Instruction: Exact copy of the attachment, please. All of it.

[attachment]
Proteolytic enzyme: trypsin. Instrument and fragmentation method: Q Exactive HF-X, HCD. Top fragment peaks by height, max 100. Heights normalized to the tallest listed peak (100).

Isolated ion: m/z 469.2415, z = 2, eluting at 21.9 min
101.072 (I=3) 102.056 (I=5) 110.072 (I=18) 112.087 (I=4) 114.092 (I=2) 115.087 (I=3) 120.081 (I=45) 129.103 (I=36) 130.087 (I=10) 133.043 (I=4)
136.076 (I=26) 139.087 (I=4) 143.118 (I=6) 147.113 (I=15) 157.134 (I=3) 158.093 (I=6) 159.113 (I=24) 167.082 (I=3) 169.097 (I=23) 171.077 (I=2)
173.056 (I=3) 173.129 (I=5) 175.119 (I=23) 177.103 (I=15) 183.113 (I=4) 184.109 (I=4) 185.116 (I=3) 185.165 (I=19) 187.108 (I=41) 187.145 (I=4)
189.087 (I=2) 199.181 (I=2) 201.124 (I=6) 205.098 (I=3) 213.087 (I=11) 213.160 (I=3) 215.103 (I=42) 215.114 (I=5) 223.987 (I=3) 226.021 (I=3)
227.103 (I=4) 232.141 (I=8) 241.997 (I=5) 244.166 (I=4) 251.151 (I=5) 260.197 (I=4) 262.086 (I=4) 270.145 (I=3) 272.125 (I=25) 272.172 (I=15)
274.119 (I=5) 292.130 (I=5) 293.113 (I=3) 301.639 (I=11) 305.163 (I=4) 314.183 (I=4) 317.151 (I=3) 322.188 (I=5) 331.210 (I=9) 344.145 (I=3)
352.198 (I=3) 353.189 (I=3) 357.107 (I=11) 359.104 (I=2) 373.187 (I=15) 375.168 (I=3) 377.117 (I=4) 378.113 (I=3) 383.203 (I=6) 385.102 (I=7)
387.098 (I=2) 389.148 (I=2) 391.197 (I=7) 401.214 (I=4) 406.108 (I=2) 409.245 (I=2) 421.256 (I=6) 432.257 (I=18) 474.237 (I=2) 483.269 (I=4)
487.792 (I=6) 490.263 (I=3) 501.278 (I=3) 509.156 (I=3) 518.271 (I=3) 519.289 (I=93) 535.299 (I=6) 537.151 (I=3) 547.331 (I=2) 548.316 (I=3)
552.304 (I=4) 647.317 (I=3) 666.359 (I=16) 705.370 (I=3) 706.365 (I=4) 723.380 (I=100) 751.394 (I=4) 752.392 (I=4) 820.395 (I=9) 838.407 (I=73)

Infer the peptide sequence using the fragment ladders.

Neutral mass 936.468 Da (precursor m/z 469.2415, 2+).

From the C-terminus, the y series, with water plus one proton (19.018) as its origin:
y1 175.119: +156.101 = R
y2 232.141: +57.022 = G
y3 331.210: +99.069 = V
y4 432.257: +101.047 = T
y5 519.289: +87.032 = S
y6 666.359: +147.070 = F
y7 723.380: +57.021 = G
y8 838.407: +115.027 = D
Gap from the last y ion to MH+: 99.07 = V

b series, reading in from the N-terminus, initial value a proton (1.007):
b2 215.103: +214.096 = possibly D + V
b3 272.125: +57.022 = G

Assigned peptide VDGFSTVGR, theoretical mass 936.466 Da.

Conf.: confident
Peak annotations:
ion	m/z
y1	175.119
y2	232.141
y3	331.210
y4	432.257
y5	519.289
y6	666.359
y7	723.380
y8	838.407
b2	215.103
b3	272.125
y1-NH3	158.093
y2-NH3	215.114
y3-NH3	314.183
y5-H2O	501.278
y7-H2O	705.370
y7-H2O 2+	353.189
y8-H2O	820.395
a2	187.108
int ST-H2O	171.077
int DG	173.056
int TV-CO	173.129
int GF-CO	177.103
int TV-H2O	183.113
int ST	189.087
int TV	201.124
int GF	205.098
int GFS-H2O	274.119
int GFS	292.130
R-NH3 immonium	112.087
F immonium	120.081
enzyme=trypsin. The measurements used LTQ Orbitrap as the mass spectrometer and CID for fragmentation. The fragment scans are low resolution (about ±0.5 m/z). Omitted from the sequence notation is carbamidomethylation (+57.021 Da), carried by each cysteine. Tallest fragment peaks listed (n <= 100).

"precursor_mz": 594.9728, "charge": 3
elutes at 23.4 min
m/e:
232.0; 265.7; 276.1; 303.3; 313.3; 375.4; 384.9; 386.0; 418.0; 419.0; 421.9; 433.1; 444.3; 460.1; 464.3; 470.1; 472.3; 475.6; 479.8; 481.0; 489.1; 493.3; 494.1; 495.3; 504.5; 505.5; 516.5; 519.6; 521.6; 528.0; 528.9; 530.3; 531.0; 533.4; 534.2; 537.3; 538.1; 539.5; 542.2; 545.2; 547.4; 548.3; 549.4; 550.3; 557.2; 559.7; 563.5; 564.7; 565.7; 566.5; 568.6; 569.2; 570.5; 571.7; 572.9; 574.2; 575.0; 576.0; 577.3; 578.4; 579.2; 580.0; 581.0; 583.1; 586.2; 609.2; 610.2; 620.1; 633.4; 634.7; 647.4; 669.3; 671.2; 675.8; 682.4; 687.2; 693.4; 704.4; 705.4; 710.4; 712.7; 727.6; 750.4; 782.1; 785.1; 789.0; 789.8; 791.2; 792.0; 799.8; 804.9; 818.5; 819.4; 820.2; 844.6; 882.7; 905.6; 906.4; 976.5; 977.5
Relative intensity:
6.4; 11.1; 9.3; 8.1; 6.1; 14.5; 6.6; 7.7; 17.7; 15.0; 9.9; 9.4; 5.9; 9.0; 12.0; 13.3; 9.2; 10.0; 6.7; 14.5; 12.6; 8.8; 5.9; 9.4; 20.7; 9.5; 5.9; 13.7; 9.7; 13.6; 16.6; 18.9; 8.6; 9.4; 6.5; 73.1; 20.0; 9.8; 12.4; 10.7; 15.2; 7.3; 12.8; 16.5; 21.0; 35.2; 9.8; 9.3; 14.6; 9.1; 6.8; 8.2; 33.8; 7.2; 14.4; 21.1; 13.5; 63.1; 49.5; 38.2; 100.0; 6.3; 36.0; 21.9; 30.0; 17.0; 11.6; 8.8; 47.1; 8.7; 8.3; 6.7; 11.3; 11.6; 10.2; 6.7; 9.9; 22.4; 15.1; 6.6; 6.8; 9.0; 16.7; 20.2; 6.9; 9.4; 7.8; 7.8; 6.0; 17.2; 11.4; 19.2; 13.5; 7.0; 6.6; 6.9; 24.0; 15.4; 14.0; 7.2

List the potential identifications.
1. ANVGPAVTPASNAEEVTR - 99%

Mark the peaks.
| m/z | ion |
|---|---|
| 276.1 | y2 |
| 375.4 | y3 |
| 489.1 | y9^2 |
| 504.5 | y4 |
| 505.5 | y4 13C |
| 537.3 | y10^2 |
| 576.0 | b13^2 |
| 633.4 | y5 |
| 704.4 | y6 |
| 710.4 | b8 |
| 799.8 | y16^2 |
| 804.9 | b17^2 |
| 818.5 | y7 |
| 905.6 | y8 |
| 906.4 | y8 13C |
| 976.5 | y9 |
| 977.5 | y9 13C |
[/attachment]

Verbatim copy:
Proteolytic enzyme: trypsin. Instrument and fragmentation method: Q Exactive HF-X, HCD. Top fragment peaks by height, max 100. Heights normalized to the tallest listed peak (100).

Isolated ion: m/z 469.2415, z = 2, eluting at 21.9 min
101.072 (I=3) 102.056 (I=5) 110.072 (I=18) 112.087 (I=4) 114.092 (I=2) 115.087 (I=3) 120.081 (I=45) 129.103 (I=36) 130.087 (I=10) 133.043 (I=4)
136.076 (I=26) 139.087 (I=4) 143.118 (I=6) 147.113 (I=15) 157.134 (I=3) 158.093 (I=6) 159.113 (I=24) 167.082 (I=3) 169.097 (I=23) 171.077 (I=2)
173.056 (I=3) 173.129 (I=5) 175.119 (I=23) 177.103 (I=15) 183.113 (I=4) 184.109 (I=4) 185.116 (I=3) 185.165 (I=19) 187.108 (I=41) 187.145 (I=4)
189.087 (I=2) 199.181 (I=2) 201.124 (I=6) 205.098 (I=3) 213.087 (I=11) 213.160 (I=3) 215.103 (I=42) 215.114 (I=5) 223.987 (I=3) 226.021 (I=3)
227.103 (I=4) 232.141 (I=8) 241.997 (I=5) 244.166 (I=4) 251.151 (I=5) 260.197 (I=4) 262.086 (I=4) 270.145 (I=3) 272.125 (I=25) 272.172 (I=15)
274.119 (I=5) 292.130 (I=5) 293.113 (I=3) 301.639 (I=11) 305.163 (I=4) 314.183 (I=4) 317.151 (I=3) 322.188 (I=5) 331.210 (I=9) 344.145 (I=3)
352.198 (I=3) 353.189 (I=3) 357.107 (I=11) 359.104 (I=2) 373.187 (I=15) 375.168 (I=3) 377.117 (I=4) 378.113 (I=3) 383.203 (I=6) 385.102 (I=7)
387.098 (I=2) 389.148 (I=2) 391.197 (I=7) 401.214 (I=4) 406.108 (I=2) 409.245 (I=2) 421.256 (I=6) 432.257 (I=18) 474.237 (I=2) 483.269 (I=4)
487.792 (I=6) 490.263 (I=3) 501.278 (I=3) 509.156 (I=3) 518.271 (I=3) 519.289 (I=93) 535.299 (I=6) 537.151 (I=3) 547.331 (I=2) 548.316 (I=3)
552.304 (I=4) 647.317 (I=3) 666.359 (I=16) 705.370 (I=3) 706.365 (I=4) 723.380 (I=100) 751.394 (I=4) 752.392 (I=4) 820.395 (I=9) 838.407 (I=73)

Infer the peptide sequence using the fragment ladders.

Neutral mass 936.468 Da (precursor m/z 469.2415, 2+).

From the C-terminus, the y series, with water plus one proton (19.018) as its origin:
y1 175.119: +156.101 = R
y2 232.141: +57.022 = G
y3 331.210: +99.069 = V
y4 432.257: +101.047 = T
y5 519.289: +87.032 = S
y6 666.359: +147.070 = F
y7 723.380: +57.021 = G
y8 838.407: +115.027 = D
Gap from the last y ion to MH+: 99.07 = V

b series, reading in from the N-terminus, initial value a proton (1.007):
b2 215.103: +214.096 = possibly D + V
b3 272.125: +57.022 = G

Assigned peptide VDGFSTVGR, theoretical mass 936.466 Da.

Conf.: confident
Peak annotations:
ion	m/z
y1	175.119
y2	232.141
y3	331.210
y4	432.257
y5	519.289
y6	666.359
y7	723.380
y8	838.407
b2	215.103
b3	272.125
y1-NH3	158.093
y2-NH3	215.114
y3-NH3	314.183
y5-H2O	501.278
y7-H2O	705.370
y7-H2O 2+	353.189
y8-H2O	820.395
a2	187.108
int ST-H2O	171.077
int DG	173.056
int TV-CO	173.129
int GF-CO	177.103
int TV-H2O	183.113
int ST	189.087
int TV	201.124
int GF	205.098
int GFS-H2O	274.119
int GFS	292.130
R-NH3 immonium	112.087
F immonium	120.081
enzyme=trypsin. The measurements used LTQ Orbitrap as the mass spectrometer and CID for fragmentation. The fragment scans are low resolution (about ±0.5 m/z). Omitted from the sequence notation is carbamidomethylation (+57.021 Da), carried by each cysteine. Tallest fragment peaks listed (n <= 100).

"precursor_mz": 594.9728, "charge": 3
elutes at 23.4 min
m/e:
232.0; 265.7; 276.1; 303.3; 313.3; 375.4; 384.9; 386.0; 418.0; 419.0; 421.9; 433.1; 444.3; 460.1; 464.3; 470.1; 472.3; 475.6; 479.8; 481.0; 489.1; 493.3; 494.1; 495.3; 504.5; 505.5; 516.5; 519.6; 521.6; 528.0; 528.9; 530.3; 531.0; 533.4; 534.2; 537.3; 538.1; 539.5; 542.2; 545.2; 547.4; 548.3; 549.4; 550.3; 557.2; 559.7; 563.5; 564.7; 565.7; 566.5; 568.6; 569.2; 570.5; 571.7; 572.9; 574.2; 575.0; 576.0; 577.3; 578.4; 579.2; 580.0; 581.0; 583.1; 586.2; 609.2; 610.2; 620.1; 633.4; 634.7; 647.4; 669.3; 671.2; 675.8; 682.4; 687.2; 693.4; 704.4; 705.4; 710.4; 712.7; 727.6; 750.4; 782.1; 785.1; 789.0; 789.8; 791.2; 792.0; 799.8; 804.9; 818.5; 819.4; 820.2; 844.6; 882.7; 905.6; 906.4; 976.5; 977.5
Relative intensity:
6.4; 11.1; 9.3; 8.1; 6.1; 14.5; 6.6; 7.7; 17.7; 15.0; 9.9; 9.4; 5.9; 9.0; 12.0; 13.3; 9.2; 10.0; 6.7; 14.5; 12.6; 8.8; 5.9; 9.4; 20.7; 9.5; 5.9; 13.7; 9.7; 13.6; 16.6; 18.9; 8.6; 9.4; 6.5; 73.1; 20.0; 9.8; 12.4; 10.7; 15.2; 7.3; 12.8; 16.5; 21.0; 35.2; 9.8; 9.3; 14.6; 9.1; 6.8; 8.2; 33.8; 7.2; 14.4; 21.1; 13.5; 63.1; 49.5; 38.2; 100.0; 6.3; 36.0; 21.9; 30.0; 17.0; 11.6; 8.8; 47.1; 8.7; 8.3; 6.7; 11.3; 11.6; 10.2; 6.7; 9.9; 22.4; 15.1; 6.6; 6.8; 9.0; 16.7; 20.2; 6.9; 9.4; 7.8; 7.8; 6.0; 17.2; 11.4; 19.2; 13.5; 7.0; 6.6; 6.9; 24.0; 15.4; 14.0; 7.2

List the potential identifications.
1. ANVGPAVTPASNAEEVTR - 99%

Mark the peaks.
| m/z | ion |
|---|---|
| 276.1 | y2 |
| 375.4 | y3 |
| 489.1 | y9^2 |
| 504.5 | y4 |
| 505.5 | y4 13C |
| 537.3 | y10^2 |
| 576.0 | b13^2 |
| 633.4 | y5 |
| 704.4 | y6 |
| 710.4 | b8 |
| 799.8 | y16^2 |
| 804.9 | b17^2 |
| 818.5 | y7 |
| 905.6 | y8 |
| 906.4 | y8 13C |
| 976.5 | y9 |
| 977.5 | y9 13C |